16:12 Tetralux It's literally the same as if you pass any other kind of value.
16:12 Tetralux It's just that it's a thing that gives you an interface to asking for more memory from somwhere.
16:12 Tetralux :D
16:12 donpdonp nod. the params say nothing about how the struct itself is created
16:13 Tetralux No, but that's because _values_ are always on the stack.
16:13 donpdonp yet for init to return a Self, that says hey a Self is being created.
16:13 donpdonp ah.
16:13 Tetralux UNLESS
16:13 donpdonp recoils in horror
16:13 Tetralux You use an allocator.
16:13 Tetralux :p
16:13 donpdonp :p
16:13 Tetralux Note though
16:14 Tetralux That it's possible to have an allocator that allocates from the stack.
16:14 Tetralux (See mem.FixedBufferAllocator)
16:14 Tetralux You can do `var buf: [1024]u8 = undefined; var allocator = FixedBufferAllocator.init(buf); var thing = allocator.create(OtherThing); thing.* = OtherThing.init(...);
16:14 Tetralux The OtherThing is on the stack now.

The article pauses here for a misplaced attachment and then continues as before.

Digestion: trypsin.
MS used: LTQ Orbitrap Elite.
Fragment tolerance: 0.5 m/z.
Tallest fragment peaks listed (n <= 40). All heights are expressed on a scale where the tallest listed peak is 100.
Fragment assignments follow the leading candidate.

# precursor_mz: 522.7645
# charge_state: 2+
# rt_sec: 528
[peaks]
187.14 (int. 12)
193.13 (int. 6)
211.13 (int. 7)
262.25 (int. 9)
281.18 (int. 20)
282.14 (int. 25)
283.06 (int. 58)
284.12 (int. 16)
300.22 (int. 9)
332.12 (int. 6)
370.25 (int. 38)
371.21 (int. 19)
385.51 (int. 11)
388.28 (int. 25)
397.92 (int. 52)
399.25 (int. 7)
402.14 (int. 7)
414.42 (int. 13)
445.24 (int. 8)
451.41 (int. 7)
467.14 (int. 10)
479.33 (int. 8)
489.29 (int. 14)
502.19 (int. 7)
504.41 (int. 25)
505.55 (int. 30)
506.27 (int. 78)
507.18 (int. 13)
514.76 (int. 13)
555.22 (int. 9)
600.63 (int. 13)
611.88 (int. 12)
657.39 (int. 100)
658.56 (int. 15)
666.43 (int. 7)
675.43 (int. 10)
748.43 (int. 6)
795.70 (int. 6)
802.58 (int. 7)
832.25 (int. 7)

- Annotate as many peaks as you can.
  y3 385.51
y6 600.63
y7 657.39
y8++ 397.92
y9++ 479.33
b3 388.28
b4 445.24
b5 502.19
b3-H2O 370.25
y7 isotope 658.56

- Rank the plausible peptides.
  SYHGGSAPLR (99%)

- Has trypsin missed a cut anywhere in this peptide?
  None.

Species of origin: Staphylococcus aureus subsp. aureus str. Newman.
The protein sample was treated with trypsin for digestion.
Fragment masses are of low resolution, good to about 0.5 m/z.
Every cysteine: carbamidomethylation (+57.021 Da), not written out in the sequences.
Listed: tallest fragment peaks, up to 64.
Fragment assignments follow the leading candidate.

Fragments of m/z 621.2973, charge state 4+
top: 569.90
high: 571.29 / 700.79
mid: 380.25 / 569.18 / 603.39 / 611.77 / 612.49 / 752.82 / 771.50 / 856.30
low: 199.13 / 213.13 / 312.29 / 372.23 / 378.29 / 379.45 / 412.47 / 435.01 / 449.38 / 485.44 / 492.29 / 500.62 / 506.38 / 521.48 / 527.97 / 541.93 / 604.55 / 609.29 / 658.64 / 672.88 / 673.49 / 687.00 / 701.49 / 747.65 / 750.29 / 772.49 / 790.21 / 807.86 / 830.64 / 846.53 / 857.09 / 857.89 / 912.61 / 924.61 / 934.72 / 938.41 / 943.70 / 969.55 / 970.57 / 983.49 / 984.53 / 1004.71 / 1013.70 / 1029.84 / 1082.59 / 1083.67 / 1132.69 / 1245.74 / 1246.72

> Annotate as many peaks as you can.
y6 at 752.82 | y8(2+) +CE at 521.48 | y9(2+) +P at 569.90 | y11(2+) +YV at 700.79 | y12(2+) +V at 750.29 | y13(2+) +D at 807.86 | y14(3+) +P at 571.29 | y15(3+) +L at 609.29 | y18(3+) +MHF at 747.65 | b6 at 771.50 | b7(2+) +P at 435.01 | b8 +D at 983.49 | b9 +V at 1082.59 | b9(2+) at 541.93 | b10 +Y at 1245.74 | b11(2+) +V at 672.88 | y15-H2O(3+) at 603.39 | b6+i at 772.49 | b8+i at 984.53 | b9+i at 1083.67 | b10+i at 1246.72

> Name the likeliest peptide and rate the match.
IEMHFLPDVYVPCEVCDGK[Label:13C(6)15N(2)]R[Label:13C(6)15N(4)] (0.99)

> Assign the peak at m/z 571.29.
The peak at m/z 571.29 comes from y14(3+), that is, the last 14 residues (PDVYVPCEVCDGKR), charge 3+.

16:15 Tetralux But that's okay
16:15 donpdonp oh ok i only use off-the-shelf allocators :)
16:15 Tetralux xD
16:16 Tetralux The above is faster, but in my example, you can only ask for 1024 bytes of space.
16:16 donpdonp var oThing = allocator.create(otherthing); oThing.init('name'); in that case there is no reason for init to return a Self, it should be pub fn init(self: Self, param1: string) void
16:17 Tetralux You _could_ do that, but I don't know why you would.
16:17 Tetralux Oh wait
16:17 Tetralux I read that wrong.
16:17 Tetralux That would work yeah, but that's the conventiono.
16:17 Tetralux convention*
16:18 Tetralux (You'd want `self: *Self` though)
16:18 donpdonp so I just picked the wrong std class in zig to use as a model!